Seriously, let’s have some standards with the word super. We’re not talking about some let-our-powers-combine Captain Planet business here. When members of four unknown bands get together and form a new band, they form a new unknown band, not a supergroup. I’m tired of getting e-mails from promoters talking about the exciting collaboration between Johnny from I Don’t Know This Band and Bobby from the Nobody Cares. Unless you have a recognizable name on your resume (and I mean really recognizable), you’re just looking for your big break – not forming some earth shattering brain trust of musical talent.

Oh, and the two members need to be from different groups. No fair taking two or more people from one famous band, combining them with a bunch of people no one has ever heard of, and calling it a supergroup. That’s a side project.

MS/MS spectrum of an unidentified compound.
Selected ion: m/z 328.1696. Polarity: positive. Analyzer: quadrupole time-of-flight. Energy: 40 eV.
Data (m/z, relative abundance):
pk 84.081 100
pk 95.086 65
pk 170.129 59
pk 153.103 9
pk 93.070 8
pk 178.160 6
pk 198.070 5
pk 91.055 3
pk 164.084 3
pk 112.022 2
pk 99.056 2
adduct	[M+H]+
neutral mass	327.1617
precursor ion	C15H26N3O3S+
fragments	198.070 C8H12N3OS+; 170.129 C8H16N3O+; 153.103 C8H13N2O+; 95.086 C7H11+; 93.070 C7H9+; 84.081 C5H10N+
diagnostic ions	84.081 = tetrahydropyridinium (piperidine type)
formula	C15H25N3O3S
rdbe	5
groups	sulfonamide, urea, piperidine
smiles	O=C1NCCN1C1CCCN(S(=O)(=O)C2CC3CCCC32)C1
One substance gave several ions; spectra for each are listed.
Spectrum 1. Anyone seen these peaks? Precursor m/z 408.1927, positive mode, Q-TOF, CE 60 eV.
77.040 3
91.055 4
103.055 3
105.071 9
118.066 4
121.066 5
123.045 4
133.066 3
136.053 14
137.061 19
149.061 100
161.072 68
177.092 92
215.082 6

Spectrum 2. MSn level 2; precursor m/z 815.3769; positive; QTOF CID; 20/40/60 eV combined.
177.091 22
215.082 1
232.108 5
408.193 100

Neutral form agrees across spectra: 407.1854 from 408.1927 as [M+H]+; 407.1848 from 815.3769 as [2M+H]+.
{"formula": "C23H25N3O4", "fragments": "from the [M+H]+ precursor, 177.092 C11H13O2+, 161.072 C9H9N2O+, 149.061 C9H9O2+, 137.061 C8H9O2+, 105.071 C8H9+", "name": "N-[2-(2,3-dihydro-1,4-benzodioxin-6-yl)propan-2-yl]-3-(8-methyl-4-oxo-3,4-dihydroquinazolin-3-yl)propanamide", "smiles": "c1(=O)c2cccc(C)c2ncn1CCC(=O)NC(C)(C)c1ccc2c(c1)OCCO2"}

How recognizable are we talking? Well, looking at the names in the first paragraph, Drummer is out – only Black Keys qualifies as established enough. The Almighty Defenders are borderline, teetering toward not counting, if only because who names their band BBQ? White Stripes + QOTSA checks out. And as much as it pains me to say it, Hansen + Smashing Pumpkins + Fountains Of Wayne + Cheap Trick qualifies as well. Does Broken Social Scene count? No: see point 2.

2. The group cannot have 10+ members.

Broken Social Scene themselves reject the title of supergroup. Which is good, because they aren’t a supergroup. They’re a collective that is made up of fantastic and established musicians who play with a constantly rotating cast of characters. It’s like when you call someone your girlfriend, but mean that they’re your friend and a girl, not that you’re dating. Broken Social Scene is super, and they’re a group, but they’re not like…you know.